In the eighth grade Vanessa discovered she already knew how to do the math in her new class (they'd covered it in seventh grade in the magnet program) and began tutoring other students for Pettoway. "That's when I was like, 'I got brains.' What the heck was I doing throwing them away?"
At the end of that year, Vanessa tied for most outstanding math student and was named the most-improved social studies student.
Then she got to Austin, back in advanced classes, and things opened up for her even more. She discovered that she really liked physics. She credits two teachers with influencing her: physics teacher Tim Johnson and calculus teacher Reza Khaden. "They used real-life examples. Gravity, force, anything put together is just physics and calculus, really."
And she discovered what will be her major in college: structural engineering. "I'll be out of the office traveling, going to build bridges and freeways."
She also credits coaches Elizabeth Durden and Michelle Johnson for her success. They set strict standards of dress and behavior. "You can't touch your boyfriend in school. You will not be late to class. Keep the dress code. Respect every teacher even if they are wrong," she says, ticking off the criteria.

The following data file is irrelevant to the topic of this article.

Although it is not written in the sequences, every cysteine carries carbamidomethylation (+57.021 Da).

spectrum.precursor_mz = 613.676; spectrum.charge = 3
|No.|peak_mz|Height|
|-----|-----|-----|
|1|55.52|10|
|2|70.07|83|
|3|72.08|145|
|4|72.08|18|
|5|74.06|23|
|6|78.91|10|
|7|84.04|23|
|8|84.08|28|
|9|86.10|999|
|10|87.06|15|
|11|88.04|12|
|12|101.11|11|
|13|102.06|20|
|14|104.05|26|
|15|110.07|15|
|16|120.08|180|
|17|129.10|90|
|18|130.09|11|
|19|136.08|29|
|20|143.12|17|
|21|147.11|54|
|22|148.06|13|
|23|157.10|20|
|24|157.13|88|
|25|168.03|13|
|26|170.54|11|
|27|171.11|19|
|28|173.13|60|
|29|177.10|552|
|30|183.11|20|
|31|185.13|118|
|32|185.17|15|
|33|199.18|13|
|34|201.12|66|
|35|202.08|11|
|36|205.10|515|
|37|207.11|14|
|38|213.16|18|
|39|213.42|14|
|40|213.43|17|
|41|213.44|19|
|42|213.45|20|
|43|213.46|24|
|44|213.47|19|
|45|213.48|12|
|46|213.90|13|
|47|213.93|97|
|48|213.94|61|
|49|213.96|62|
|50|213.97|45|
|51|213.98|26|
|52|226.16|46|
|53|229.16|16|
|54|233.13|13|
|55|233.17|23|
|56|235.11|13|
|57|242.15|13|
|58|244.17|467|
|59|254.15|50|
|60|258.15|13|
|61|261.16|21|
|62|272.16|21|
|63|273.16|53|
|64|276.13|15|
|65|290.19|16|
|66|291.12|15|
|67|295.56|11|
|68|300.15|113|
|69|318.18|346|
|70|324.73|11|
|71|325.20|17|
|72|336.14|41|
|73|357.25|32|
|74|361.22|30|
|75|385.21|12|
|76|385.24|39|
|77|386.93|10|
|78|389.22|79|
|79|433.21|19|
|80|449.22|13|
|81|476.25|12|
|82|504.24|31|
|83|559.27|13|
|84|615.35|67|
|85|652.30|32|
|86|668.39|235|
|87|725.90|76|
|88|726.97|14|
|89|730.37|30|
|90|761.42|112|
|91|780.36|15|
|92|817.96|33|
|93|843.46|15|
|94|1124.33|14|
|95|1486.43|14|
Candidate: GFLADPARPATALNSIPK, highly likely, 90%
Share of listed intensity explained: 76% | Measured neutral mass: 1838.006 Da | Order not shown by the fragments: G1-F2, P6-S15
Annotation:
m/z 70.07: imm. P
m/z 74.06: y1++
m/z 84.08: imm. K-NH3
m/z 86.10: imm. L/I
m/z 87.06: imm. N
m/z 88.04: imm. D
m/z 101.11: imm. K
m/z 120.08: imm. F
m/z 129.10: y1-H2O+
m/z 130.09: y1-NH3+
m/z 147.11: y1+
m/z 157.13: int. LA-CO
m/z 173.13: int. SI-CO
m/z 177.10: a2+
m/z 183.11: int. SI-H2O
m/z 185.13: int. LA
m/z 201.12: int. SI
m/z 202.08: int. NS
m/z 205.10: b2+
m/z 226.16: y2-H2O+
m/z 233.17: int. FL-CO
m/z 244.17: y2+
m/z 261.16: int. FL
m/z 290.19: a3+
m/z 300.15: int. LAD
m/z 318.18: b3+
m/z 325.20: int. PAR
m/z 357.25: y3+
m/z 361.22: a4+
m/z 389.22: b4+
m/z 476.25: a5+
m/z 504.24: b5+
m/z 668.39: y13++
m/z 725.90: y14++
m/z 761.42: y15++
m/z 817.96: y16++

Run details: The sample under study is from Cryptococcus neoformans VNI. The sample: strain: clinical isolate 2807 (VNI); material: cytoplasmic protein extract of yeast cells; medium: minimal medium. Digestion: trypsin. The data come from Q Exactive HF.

Another big help has been SABE (Students Aspiring to a Better Education), a program offered through the Center for Mexican-American Studies at the University of Houston. Selected for the program at the end of her freshman year, Vanessa has spent hours in summer sessions going over SAT testing, math prep and college-level writing.
A year ago, her former boyfriend from middle school called to see what Vanessa was up to. She happily recited some high points: "I'm junior class president. I'm in varsity sports. I won district in cross-country."
She asked him what he was doing.
"He said he'd dropped out and was working in a restaurant."
Linda Llorente is in her second year as principal of Austin. Before that, she was principal at Jackson for six years.
Her school's main function, she says, is to ensure a completion rate of four years for all its students. This is a high priority for all HISD schools, of course, especially since last year's scandal over Sharpstown High's falsified dropout rate.